A chance to settle in, unwind after the hectic few days leading up to your departure and get to know your fellow volunteers. The orientation course is important to make sure you are fully prepared for the start of your project work. The course will be led by the AV in-country representative, giving you a chance to get to know them too, and will cover the following:
- History, customs and culture of Tanzania and its people
- Safety, health and security
- Advice on communicating with your students and structuring English or sports sessions
- Some language training in Swahili
- The education system in Tanzania
The orientation course for the Tanzania Venture takes place on the outskirts of Arusha, facing Mount Meru. You will stay in dormitory accommodation with your fellow AVs and have all your meals cooked for you. In between briefings you will have the chance to relax, explore Arusha and settle into your new surroundings.
At the end of the orientation course you will be taken to your AV houses, ready to start your project for real. Here the representative will leave you to settle into your new home, but remember they’re never more than a phone call away if needed!
What you do each day is partly down to you and what you have chosen to do; rarely are two days the same!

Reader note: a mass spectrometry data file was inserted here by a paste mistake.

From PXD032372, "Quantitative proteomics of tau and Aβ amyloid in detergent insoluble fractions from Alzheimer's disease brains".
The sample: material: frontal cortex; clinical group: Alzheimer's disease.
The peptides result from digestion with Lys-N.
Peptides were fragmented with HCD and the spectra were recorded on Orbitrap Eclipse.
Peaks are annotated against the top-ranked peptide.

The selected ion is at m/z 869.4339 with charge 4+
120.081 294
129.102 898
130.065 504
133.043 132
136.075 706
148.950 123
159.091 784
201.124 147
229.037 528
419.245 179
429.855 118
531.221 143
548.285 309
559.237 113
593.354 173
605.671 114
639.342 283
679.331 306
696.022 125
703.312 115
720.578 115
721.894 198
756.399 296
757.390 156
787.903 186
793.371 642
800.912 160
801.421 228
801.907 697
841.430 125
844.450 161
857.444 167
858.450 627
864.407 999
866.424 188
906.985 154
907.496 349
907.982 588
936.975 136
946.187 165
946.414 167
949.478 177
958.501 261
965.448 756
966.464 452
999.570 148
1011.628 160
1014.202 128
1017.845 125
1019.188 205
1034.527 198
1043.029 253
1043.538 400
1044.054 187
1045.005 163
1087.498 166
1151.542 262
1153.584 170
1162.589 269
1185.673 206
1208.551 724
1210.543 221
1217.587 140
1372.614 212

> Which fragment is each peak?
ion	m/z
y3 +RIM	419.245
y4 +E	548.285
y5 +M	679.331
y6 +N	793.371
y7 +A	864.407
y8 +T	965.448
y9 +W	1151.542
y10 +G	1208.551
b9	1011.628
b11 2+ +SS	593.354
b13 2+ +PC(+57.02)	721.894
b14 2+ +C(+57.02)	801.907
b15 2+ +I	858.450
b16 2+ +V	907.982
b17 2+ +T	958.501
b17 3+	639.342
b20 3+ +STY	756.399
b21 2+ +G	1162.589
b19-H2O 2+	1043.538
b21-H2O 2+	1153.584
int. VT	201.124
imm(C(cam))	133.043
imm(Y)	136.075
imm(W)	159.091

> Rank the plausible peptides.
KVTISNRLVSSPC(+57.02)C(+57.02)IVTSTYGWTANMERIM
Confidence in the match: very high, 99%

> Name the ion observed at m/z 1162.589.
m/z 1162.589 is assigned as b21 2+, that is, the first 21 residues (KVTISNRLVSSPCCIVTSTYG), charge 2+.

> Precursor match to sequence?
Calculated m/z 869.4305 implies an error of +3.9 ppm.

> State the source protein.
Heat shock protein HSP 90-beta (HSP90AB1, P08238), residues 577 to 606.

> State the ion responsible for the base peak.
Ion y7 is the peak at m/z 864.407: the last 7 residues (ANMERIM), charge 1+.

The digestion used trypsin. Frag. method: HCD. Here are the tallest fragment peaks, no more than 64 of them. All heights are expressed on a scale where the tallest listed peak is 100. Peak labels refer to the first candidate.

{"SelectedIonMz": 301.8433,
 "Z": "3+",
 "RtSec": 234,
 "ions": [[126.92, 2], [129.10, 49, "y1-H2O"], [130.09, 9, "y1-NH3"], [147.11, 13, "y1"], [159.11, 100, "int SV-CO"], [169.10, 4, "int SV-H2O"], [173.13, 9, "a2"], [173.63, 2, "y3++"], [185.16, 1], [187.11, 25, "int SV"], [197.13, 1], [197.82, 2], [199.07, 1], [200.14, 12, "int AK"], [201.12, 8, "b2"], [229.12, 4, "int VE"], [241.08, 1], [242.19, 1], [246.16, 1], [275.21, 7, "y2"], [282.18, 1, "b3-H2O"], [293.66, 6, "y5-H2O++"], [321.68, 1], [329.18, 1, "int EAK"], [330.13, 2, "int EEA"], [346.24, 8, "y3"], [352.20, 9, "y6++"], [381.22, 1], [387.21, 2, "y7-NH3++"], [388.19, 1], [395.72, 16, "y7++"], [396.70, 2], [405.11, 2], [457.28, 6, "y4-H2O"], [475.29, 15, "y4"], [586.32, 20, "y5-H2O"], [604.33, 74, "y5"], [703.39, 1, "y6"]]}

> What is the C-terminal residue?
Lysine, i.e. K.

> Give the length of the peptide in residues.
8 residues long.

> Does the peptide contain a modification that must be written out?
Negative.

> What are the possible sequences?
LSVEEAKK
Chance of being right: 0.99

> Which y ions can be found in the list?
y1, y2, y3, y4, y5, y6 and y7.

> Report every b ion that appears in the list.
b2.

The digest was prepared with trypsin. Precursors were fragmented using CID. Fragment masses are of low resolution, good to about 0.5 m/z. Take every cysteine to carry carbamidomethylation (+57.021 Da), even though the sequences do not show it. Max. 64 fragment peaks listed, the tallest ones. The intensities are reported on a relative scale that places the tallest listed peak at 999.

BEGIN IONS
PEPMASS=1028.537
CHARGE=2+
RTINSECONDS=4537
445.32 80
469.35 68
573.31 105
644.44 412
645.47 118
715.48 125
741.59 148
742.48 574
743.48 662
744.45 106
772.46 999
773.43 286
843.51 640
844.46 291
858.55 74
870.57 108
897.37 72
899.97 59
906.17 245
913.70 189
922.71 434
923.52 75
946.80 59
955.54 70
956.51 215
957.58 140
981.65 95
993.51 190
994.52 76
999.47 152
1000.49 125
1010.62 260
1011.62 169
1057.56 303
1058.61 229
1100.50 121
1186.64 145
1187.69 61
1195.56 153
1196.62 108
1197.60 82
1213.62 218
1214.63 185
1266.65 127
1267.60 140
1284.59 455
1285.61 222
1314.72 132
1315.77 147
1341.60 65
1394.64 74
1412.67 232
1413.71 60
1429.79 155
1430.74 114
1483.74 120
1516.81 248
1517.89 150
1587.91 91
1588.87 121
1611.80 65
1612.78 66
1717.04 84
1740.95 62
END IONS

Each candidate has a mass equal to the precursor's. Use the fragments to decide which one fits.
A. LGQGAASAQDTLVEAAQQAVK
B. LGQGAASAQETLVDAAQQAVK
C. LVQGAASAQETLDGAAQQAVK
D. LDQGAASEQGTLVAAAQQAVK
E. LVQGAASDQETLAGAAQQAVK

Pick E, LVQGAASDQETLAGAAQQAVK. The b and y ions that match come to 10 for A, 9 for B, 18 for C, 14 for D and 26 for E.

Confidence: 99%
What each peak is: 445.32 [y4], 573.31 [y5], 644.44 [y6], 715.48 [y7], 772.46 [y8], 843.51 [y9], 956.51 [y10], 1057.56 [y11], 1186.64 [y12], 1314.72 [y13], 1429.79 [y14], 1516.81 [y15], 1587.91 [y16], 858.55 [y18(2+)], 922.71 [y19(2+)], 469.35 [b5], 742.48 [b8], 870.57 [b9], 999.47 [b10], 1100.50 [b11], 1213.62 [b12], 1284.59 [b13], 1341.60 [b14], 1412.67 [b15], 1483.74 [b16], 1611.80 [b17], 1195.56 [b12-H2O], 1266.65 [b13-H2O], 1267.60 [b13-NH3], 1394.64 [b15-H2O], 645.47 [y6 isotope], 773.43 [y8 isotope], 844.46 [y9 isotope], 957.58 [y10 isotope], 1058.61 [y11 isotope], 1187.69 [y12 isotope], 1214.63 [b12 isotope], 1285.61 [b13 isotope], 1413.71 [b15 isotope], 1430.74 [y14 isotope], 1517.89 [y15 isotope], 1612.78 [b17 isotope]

If you would like to spend time helping children speak, read and write English you can do so through one-to-one sessions, small groups or in the classroom on a larger scale. All lessons are taught in English. If you are keen to do more, schools will also appreciate help with math, science, art, drama, music and computers (if they have them). You can work with you partner, or on your own. Outside of this, you will need to spend some time planning for your sessions/groups and may have homework to mark!
For those doing sports coaching you will run all the PE lessons and arrange sports clubs. PE lessons may involve big classes and little equipment; they are a good test of you initiative and resourcefulness. Games such as tag or duck, duck goose are great for their simplicity and mass participation. Sports clubs involving football, rugby, athletics, rounders, volleyball, cricket and netball are all actively encouraged. There is also the option of introducing new games which you might know. Many arrange fixtures or tournaments between the different schools or an inter school sports day.